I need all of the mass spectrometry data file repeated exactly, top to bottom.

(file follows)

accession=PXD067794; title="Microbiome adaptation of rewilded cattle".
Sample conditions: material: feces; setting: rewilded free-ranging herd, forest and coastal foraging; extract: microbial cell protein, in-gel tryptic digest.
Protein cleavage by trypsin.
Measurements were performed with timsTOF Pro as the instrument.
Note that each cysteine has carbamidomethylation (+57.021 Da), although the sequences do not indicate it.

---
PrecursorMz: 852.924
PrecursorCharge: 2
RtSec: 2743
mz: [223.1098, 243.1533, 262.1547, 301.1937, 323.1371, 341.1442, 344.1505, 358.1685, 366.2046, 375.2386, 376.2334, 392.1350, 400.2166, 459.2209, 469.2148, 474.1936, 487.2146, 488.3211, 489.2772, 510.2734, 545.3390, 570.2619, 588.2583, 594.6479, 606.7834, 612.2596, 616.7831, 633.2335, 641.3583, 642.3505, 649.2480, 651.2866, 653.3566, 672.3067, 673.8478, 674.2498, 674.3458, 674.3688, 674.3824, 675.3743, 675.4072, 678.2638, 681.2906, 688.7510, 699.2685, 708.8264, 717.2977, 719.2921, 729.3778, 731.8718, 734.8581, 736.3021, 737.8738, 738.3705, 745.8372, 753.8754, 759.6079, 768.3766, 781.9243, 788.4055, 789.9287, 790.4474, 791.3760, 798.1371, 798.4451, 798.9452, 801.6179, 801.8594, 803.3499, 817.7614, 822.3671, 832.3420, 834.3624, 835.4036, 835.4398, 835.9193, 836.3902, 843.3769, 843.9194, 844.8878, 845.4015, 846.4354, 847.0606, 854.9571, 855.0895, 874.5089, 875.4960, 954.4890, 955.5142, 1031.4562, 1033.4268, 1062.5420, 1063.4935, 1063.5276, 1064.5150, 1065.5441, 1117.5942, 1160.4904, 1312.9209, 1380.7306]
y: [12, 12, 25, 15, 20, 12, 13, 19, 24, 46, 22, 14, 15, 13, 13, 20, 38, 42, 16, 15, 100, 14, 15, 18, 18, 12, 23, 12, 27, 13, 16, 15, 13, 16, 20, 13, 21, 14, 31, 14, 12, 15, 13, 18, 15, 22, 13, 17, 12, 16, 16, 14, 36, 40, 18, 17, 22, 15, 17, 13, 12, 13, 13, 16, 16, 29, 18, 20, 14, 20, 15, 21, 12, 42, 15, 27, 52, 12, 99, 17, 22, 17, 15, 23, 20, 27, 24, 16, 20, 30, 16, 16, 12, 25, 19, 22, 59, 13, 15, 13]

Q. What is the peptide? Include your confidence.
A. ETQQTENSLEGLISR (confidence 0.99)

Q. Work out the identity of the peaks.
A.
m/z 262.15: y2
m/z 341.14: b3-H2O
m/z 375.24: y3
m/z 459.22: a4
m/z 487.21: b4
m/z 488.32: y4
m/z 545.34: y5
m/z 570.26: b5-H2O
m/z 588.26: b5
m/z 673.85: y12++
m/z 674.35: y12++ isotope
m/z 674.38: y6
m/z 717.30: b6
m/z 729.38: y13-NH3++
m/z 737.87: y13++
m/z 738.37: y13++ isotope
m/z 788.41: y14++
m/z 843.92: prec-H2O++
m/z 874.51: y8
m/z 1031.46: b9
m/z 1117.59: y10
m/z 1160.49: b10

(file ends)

accession=PXD067794; title="Microbiome adaptation of rewilded cattle".
Sample conditions: material: feces; setting: rewilded free-ranging herd, forest and coastal foraging; extract: microbial cell protein, in-gel tryptic digest.
Protein cleavage by trypsin.
Measurements were performed with timsTOF Pro as the instrument.
Note that each cysteine has carbamidomethylation (+57.021 Da), although the sequences do not indicate it.

---
PrecursorMz: 852.924
PrecursorCharge: 2
RtSec: 2743
mz: [223.1098, 243.1533, 262.1547, 301.1937, 323.1371, 341.1442, 344.1505, 358.1685, 366.2046, 375.2386, 376.2334, 392.1350, 400.2166, 459.2209, 469.2148, 474.1936, 487.2146, 488.3211, 489.2772, 510.2734, 545.3390, 570.2619, 588.2583, 594.6479, 606.7834, 612.2596, 616.7831, 633.2335, 641.3583, 642.3505, 649.2480, 651.2866, 653.3566, 672.3067, 673.8478, 674.2498, 674.3458, 674.3688, 674.3824, 675.3743, 675.4072, 678.2638, 681.2906, 688.7510, 699.2685, 708.8264, 717.2977, 719.2921, 729.3778, 731.8718, 734.8581, 736.3021, 737.8738, 738.3705, 745.8372, 753.8754, 759.6079, 768.3766, 781.9243, 788.4055, 789.9287, 790.4474, 791.3760, 798.1371, 798.4451, 798.9452, 801.6179, 801.8594, 803.3499, 817.7614, 822.3671, 832.3420, 834.3624, 835.4036, 835.4398, 835.9193, 836.3902, 843.3769, 843.9194, 844.8878, 845.4015, 846.4354, 847.0606, 854.9571, 855.0895, 874.5089, 875.4960, 954.4890, 955.5142, 1031.4562, 1033.4268, 1062.5420, 1063.4935, 1063.5276, 1064.5150, 1065.5441, 1117.5942, 1160.4904, 1312.9209, 1380.7306]
y: [12, 12, 25, 15, 20, 12, 13, 19, 24, 46, 22, 14, 15, 13, 13, 20, 38, 42, 16, 15, 100, 14, 15, 18, 18, 12, 23, 12, 27, 13, 16, 15, 13, 16, 20, 13, 21, 14, 31, 14, 12, 15, 13, 18, 15, 22, 13, 17, 12, 16, 16, 14, 36, 40, 18, 17, 22, 15, 17, 13, 12, 13, 13, 16, 16, 29, 18, 20, 14, 20, 15, 21, 12, 42, 15, 27, 52, 12, 99, 17, 22, 17, 15, 23, 20, 27, 24, 16, 20, 30, 16, 16, 12, 25, 19, 22, 59, 13, 15, 13]

Q. What is the peptide? Include your confidence.
A. ETQQTENSLEGLISR (confidence 0.99)

Q. Work out the identity of the peaks.
A.
m/z 262.15: y2
m/z 341.14: b3-H2O
m/z 375.24: y3
m/z 459.22: a4
m/z 487.21: b4
m/z 488.32: y4
m/z 545.34: y5
m/z 570.26: b5-H2O
m/z 588.26: b5
m/z 673.85: y12++
m/z 674.35: y12++ isotope
m/z 674.38: y6
m/z 717.30: b6
m/z 729.38: y13-NH3++
m/z 737.87: y13++
m/z 738.37: y13++ isotope
m/z 788.41: y14++
m/z 843.92: prec-H2O++
m/z 874.51: y8
m/z 1031.46: b9
m/z 1117.59: y10
m/z 1160.49: b10